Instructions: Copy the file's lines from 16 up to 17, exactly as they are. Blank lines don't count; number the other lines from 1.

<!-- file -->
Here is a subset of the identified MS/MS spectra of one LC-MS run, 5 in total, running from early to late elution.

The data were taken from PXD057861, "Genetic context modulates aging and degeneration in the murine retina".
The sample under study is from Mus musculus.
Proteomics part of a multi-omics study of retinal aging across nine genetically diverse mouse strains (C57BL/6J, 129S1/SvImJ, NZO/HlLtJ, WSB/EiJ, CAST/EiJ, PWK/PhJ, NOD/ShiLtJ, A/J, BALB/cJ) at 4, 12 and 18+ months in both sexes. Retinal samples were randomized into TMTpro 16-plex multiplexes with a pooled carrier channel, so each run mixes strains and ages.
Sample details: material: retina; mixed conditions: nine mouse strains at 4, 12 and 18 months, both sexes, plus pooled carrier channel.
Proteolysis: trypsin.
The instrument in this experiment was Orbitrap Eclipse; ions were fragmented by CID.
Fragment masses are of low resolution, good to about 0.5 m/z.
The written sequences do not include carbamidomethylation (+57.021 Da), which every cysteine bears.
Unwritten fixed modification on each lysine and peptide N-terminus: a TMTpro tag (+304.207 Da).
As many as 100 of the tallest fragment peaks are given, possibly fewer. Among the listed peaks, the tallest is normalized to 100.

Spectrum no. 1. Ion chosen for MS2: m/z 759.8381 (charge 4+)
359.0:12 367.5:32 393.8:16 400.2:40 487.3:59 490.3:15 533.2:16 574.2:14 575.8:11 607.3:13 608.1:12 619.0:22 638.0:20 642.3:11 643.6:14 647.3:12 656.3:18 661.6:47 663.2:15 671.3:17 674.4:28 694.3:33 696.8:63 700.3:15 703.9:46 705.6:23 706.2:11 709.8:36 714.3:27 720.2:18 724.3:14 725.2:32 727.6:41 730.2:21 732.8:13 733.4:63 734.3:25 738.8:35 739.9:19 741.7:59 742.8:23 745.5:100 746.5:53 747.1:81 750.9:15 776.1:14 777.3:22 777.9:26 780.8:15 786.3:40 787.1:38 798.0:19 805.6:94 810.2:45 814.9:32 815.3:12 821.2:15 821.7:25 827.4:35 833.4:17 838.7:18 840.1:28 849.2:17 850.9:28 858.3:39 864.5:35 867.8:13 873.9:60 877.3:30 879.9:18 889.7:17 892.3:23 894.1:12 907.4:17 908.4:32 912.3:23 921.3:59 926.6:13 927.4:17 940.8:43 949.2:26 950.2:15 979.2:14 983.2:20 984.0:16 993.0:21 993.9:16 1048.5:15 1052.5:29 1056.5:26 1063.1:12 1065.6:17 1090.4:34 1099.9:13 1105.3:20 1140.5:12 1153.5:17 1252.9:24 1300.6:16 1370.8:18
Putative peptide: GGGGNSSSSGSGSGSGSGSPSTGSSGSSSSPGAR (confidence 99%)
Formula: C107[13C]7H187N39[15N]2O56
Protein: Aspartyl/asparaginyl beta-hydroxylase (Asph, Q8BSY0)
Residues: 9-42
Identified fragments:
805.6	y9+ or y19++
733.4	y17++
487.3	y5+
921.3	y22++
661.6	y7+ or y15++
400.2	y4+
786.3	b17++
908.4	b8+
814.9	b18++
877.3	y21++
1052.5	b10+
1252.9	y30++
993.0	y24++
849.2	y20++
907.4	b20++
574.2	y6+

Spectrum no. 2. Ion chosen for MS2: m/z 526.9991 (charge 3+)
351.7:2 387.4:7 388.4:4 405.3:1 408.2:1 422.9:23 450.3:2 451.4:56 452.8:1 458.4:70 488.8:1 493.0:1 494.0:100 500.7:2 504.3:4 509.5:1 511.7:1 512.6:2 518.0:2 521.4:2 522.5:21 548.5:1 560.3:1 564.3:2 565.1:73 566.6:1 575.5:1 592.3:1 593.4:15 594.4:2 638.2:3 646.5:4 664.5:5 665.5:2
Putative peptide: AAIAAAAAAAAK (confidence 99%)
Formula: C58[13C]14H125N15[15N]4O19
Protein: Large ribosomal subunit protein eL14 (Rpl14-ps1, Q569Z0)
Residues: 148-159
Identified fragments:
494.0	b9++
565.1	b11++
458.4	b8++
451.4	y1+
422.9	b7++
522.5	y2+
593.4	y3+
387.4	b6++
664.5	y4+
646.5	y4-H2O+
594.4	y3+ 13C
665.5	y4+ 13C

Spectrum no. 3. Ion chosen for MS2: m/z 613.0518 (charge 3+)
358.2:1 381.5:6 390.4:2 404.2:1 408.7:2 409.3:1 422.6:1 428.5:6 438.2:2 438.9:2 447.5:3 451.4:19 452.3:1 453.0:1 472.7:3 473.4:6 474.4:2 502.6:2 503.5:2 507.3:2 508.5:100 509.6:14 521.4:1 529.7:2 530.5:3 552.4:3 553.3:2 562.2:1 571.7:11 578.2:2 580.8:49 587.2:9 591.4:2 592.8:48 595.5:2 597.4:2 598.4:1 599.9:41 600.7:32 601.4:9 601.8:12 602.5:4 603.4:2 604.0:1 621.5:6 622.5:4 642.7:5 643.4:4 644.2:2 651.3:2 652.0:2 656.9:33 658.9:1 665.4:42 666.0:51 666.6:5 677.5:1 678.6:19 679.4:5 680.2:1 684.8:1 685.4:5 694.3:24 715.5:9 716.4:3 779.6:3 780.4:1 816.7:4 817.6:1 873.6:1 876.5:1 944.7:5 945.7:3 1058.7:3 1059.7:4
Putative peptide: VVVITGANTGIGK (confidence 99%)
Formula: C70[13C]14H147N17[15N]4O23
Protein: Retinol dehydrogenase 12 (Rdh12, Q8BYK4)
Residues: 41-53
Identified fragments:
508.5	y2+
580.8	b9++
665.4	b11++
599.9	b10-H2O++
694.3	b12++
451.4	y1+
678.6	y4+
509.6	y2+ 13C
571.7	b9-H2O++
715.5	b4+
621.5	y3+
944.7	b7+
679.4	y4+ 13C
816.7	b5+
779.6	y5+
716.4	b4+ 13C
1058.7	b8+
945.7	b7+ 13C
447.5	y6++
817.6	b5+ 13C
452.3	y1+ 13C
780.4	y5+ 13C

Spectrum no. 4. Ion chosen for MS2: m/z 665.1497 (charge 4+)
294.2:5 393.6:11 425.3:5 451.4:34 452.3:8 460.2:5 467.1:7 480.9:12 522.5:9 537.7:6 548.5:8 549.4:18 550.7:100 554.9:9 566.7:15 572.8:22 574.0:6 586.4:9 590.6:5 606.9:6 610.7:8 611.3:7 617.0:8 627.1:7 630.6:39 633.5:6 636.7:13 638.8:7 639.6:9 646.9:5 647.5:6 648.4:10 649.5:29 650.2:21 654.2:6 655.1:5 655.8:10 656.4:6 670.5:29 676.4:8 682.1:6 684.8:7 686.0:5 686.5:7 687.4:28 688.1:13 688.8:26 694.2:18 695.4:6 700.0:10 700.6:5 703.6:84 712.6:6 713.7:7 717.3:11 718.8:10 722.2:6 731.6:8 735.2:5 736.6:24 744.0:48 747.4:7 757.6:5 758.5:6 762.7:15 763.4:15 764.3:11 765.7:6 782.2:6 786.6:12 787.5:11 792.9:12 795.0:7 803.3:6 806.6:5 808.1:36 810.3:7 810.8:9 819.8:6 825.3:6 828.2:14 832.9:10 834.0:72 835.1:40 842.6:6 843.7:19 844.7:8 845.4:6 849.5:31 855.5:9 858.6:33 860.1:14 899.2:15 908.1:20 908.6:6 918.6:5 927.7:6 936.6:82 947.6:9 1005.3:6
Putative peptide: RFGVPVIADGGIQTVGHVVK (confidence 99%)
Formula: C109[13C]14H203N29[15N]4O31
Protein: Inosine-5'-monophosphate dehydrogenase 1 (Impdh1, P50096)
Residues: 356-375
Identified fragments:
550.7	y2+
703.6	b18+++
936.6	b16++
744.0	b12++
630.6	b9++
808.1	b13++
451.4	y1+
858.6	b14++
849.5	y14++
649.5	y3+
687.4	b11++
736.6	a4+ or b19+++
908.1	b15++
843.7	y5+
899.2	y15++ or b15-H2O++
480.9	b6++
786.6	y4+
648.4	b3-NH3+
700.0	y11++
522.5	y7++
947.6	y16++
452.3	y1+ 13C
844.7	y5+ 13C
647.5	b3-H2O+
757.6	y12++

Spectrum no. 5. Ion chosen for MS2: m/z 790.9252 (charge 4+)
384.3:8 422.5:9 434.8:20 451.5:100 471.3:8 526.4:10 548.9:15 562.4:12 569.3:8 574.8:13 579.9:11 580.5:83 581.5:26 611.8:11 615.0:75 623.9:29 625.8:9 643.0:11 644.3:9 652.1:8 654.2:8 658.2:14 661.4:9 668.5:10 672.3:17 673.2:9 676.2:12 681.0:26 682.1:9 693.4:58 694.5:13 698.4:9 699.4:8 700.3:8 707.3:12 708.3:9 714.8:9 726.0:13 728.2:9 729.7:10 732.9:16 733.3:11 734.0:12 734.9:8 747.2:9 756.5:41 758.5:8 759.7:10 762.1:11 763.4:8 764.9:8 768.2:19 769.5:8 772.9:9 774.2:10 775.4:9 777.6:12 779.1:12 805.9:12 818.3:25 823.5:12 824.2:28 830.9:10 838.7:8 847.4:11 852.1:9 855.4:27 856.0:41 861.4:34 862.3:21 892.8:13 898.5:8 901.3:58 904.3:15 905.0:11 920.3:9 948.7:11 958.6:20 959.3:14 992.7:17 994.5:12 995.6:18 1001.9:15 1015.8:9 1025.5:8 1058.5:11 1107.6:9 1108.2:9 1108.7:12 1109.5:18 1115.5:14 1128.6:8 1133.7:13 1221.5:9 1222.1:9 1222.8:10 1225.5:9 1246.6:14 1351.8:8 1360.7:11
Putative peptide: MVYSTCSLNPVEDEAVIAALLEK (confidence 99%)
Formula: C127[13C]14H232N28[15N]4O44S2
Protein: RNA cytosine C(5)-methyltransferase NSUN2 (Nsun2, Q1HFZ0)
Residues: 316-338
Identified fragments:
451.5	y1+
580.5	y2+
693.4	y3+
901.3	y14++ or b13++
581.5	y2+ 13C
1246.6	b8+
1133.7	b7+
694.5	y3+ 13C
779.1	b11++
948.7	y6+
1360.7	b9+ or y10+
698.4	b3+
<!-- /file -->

Protein: Aspartyl/asparaginyl beta-hydroxylase (Asph, Q8BSY0)
Residues: 9-42